NASHVILLE — Midway through December, in the midst of an unseasonable warm spell, I sent a text to the gang: “Shall we meet on our deck around 6:30?”
These are the friends with whom we raised a collective 10 children, the friends who have seen us through losses big and small, worries big and small, joys and triumphs big and small, and whom we have seen through the same kinds of losses and worries, joys and triumphs. This year it wasn’t safe to gather indoors, so our social life has been entirely weather dependent. When it’s 65 degrees outside in December, with no hint of rain, we will find a way to get together.
That night there was only the barest sliver of a moon, which disappeared beneath deep cloud cover early on, and all the stars with it, but there was plenty of light even in that profound darkness.
My husband had built a fire in the big iron bowl we’ve set in the middle of our deck, and one friend led us through Hanukkah prayers as she lit candles she’d brought from home. The colored lights from our Christmas tree gleamed through the windows, merging with the light from the menorah and the campfire at the center of it all. For a few moments, I forgot what a hard year it has been.
It was a quiet, murmuring kind of evening, and I made some remark I can’t remember exactly, something about how comforting it is that this season of lights always coincides with the darkest time of the year.
“That’s not a coincidence,” said the historian in the group.
Dec. 21 marks the winter solstice in the Northern Hemisphere, the night when there are more minutes of darkness than on any other night of the year. Afterward, days will begin to lengthen, with more light than the day before, until the summer solstice arrives on June 20, and nights begin to grow longer again.
Since long before Jews began to celebrate Hanukkah and Christians began to celebrate Christmas, ancient peoples across the Northern Hemisphere marked the arrival of the winter solstice. It’s not hard to imagine why they felt compelled to perform rituals meant to summon the sun or rejoice in its rebirth.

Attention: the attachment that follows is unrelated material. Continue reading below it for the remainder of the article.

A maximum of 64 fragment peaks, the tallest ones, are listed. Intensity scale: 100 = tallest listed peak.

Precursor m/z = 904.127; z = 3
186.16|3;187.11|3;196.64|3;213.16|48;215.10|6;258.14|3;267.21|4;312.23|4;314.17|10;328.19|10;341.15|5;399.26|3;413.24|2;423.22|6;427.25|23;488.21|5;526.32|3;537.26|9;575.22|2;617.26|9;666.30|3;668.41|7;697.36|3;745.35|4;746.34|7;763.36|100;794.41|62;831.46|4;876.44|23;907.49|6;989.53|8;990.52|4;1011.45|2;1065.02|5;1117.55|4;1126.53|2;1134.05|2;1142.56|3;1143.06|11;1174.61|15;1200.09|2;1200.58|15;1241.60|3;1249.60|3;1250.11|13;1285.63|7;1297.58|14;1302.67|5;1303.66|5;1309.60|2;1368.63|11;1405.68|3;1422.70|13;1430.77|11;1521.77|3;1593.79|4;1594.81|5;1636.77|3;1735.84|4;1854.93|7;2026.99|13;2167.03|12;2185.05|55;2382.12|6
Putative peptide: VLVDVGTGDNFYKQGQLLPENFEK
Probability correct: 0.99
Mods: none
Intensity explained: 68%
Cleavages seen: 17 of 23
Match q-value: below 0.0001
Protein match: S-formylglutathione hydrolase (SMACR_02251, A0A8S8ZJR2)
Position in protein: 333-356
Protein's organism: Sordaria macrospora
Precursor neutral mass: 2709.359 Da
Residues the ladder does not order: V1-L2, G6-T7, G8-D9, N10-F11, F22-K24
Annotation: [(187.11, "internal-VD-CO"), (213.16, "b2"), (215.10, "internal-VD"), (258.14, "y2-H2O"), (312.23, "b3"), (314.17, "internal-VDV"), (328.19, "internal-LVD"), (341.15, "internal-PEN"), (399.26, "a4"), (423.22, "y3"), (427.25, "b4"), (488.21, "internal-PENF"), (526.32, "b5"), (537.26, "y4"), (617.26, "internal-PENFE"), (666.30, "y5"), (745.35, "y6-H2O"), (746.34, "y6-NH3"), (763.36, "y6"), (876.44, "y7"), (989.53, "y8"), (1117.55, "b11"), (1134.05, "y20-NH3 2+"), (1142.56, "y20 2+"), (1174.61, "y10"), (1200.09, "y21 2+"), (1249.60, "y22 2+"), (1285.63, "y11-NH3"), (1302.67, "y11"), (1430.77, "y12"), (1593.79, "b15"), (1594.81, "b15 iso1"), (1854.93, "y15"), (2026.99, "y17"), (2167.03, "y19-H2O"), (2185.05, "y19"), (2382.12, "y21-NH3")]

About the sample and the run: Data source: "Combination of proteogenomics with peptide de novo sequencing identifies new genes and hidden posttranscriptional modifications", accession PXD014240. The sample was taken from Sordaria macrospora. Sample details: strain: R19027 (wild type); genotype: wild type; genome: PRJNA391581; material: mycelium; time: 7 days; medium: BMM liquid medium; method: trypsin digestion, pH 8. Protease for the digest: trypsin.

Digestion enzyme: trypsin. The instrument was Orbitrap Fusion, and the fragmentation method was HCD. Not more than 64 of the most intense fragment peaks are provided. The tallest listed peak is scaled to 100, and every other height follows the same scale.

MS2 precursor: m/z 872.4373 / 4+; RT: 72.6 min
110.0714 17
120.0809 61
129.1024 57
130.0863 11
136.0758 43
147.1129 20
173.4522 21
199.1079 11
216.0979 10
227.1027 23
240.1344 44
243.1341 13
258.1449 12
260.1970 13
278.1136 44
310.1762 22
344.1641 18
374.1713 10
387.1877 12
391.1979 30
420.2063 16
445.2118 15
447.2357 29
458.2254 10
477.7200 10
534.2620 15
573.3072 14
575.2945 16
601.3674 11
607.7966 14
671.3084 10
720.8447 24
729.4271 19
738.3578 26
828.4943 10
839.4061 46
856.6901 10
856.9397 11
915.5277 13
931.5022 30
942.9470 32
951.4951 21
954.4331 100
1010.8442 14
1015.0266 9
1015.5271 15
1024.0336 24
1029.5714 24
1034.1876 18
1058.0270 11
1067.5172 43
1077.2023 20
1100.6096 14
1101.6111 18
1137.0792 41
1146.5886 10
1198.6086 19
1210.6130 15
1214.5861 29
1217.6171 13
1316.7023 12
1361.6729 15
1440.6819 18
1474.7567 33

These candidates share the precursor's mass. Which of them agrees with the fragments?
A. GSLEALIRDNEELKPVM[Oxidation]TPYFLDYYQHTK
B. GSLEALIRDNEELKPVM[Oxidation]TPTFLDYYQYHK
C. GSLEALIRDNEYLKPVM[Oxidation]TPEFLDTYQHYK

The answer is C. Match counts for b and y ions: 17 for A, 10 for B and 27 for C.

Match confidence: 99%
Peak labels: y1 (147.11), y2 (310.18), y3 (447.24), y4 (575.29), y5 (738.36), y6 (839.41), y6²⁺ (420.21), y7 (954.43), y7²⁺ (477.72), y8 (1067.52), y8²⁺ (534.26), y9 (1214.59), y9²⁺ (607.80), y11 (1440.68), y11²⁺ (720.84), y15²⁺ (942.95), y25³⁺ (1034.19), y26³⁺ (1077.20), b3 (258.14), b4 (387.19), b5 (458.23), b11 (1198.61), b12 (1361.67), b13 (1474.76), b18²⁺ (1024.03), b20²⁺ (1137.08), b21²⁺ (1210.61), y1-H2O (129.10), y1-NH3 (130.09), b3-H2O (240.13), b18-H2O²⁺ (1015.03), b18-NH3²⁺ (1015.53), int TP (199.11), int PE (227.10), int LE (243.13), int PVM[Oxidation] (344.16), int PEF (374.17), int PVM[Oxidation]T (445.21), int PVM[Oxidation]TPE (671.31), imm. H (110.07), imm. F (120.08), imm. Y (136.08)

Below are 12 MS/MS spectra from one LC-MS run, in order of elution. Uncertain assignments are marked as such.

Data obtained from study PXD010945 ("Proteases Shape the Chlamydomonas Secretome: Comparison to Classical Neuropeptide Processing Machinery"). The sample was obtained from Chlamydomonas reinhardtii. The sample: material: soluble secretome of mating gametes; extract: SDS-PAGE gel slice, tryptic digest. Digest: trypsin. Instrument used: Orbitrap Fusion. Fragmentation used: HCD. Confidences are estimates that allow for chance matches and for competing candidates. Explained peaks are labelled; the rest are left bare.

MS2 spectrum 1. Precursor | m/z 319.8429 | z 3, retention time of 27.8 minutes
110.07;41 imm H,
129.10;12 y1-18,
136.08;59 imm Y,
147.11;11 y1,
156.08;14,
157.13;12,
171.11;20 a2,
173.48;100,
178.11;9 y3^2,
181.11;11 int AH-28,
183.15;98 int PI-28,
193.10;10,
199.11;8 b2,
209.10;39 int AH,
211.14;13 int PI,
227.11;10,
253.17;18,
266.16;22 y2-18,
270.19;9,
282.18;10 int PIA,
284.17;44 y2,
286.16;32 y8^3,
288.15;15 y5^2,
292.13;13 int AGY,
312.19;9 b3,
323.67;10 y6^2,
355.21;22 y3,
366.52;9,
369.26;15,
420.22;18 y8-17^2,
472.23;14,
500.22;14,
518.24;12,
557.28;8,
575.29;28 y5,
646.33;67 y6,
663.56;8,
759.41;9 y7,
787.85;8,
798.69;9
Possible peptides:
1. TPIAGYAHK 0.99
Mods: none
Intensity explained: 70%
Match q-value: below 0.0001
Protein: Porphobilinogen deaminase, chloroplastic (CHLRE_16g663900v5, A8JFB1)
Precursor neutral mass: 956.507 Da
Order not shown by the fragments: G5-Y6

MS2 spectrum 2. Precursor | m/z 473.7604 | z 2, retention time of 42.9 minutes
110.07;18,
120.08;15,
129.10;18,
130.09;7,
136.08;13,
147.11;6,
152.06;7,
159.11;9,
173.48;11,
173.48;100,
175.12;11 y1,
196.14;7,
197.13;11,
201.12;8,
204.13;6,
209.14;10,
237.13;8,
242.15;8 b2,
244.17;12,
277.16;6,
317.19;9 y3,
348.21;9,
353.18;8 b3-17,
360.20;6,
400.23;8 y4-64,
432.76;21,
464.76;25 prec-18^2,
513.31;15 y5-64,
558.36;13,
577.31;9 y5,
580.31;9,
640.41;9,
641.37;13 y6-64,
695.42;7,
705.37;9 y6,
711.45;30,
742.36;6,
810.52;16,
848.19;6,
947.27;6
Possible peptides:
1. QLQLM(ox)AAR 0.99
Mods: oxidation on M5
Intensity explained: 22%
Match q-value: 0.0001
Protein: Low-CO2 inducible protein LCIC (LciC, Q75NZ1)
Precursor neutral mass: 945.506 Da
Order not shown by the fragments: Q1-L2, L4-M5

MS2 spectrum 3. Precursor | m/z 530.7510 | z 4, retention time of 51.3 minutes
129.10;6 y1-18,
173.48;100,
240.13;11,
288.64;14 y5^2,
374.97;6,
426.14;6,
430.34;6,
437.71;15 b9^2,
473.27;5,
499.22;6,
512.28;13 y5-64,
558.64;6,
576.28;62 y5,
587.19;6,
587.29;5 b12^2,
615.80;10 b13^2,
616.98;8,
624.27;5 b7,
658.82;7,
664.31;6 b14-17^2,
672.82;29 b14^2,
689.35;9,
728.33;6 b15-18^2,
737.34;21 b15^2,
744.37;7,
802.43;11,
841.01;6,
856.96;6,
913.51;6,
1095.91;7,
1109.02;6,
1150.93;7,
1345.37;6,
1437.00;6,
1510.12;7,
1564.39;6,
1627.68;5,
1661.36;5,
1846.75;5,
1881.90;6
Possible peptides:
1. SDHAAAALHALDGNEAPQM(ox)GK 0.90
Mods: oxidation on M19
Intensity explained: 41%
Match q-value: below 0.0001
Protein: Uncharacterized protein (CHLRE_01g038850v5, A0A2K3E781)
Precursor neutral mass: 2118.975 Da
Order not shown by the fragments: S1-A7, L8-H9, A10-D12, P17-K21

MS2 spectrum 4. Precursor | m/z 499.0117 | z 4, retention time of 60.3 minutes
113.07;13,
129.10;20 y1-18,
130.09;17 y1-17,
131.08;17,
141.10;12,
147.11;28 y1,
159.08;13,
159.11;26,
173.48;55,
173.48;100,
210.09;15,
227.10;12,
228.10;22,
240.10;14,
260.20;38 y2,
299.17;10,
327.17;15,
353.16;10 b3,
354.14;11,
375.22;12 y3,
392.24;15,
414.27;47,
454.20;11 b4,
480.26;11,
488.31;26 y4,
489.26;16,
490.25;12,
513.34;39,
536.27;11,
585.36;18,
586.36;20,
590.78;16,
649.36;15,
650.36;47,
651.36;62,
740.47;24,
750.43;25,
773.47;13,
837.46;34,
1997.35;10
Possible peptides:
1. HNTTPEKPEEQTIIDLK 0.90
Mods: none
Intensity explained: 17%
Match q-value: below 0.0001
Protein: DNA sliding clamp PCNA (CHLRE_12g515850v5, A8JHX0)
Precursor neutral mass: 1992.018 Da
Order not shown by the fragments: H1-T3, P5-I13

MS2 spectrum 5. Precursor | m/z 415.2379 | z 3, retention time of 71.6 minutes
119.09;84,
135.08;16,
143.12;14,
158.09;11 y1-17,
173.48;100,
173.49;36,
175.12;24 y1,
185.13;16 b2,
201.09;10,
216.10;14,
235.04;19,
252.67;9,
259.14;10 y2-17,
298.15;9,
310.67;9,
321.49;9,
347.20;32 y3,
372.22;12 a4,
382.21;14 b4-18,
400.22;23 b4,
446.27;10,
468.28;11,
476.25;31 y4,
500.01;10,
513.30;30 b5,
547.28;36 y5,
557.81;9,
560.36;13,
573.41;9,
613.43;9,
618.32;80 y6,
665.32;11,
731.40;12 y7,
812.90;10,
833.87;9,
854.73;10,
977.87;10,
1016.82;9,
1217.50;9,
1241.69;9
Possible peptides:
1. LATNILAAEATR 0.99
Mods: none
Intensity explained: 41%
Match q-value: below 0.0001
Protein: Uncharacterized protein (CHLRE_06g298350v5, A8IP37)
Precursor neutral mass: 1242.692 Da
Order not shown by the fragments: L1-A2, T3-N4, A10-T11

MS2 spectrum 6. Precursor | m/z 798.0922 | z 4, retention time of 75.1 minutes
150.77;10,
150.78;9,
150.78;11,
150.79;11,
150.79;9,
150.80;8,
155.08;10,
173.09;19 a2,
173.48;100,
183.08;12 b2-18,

We are mortal creatures with no fangs and no claws and no fur, shivering in the cold, vulnerable to predators lurking in the darkness. Why wouldn’t we pray for the return of light and warmth?
Modern pagans still celebrate the solstice, but this year has brought fresh reminders to everyone else of just how close we remain to the earliest peoples, even deep into the 21st century. As we live with the fear of a rapidly spreading virus for which there is no cure and watch the apotheosis of political tribalism unfold on the national stage, we are forced to admit that we are nearer to the ancients than we may have cared to believe.
And yet there is light, even now.
Vaccines that protect against the coronavirus are making their way across the globe, the result of unprecedented ingenuity and cooperation. The president of the United States is still trying to undermine the integrity of the November election, but the Senate majority leader has acknowledged reality, and that’s not nothing. (It used to be nothing, true, but in a party whose leader demands primitive fealty to an imaginary reality, it’s now worthy of remark.)
The global climate catastrophe is still unfolding at a rate that, left unchecked, will wreak planetary devastation, but there are signs that the global community is beginning to take carbon reduction seriously. If these nations keep their promises, and if President-elect Joe Biden honors his own, we might manage yet to stave off the very worst disasters. The next 10 years will tell.
First there is winter to get through, for the solstice signals not only a time of increasing light but also the start of a new season.
The comfort of friends and extended family will be harder to come by as outdoor gatherings are curtailed by the cold. (That’s if we are lucky and things go as they should in winter, despite the fact that the next 10 years are projected to be the warmest decade on record.) The coronavirus vaccine, which brings so much hope with it, will take months to be fully deployed in the general population, a logistical challenge that means our unfathomable deaths, already over 300,000, will continue to mount in the months to come — potentially doubling if mask and distancing mandates ease too soon.
Through it all, the sky will begin to brighten earlier in the morning, and the light will begin to linger longer in the evening. It will give us hope and help us to hold on.
The day is coming when we will sit around tables together again and carelessly offer one another a taste of what’s on our plates. We will go to the movies again and read books among strangers in coffeehouses again and sing out loud at church services and concerts again. We will tell jokes in the break room at work again and blow out the candles on our birthday cakes again. We may even trust our government again.
That’s the great promise of the solstice: Like steadfast friends who see us through everything a cold world can throw our way, the solstice reminds us, every year, that light is coming. It tells us that darkness is never here to stay.
Margaret Renkl is a contributing opinion writer who covers flora, fauna, politics and culture in the American South. She is the author of the book “Late Migrations: A Natural History of Love and Loss.”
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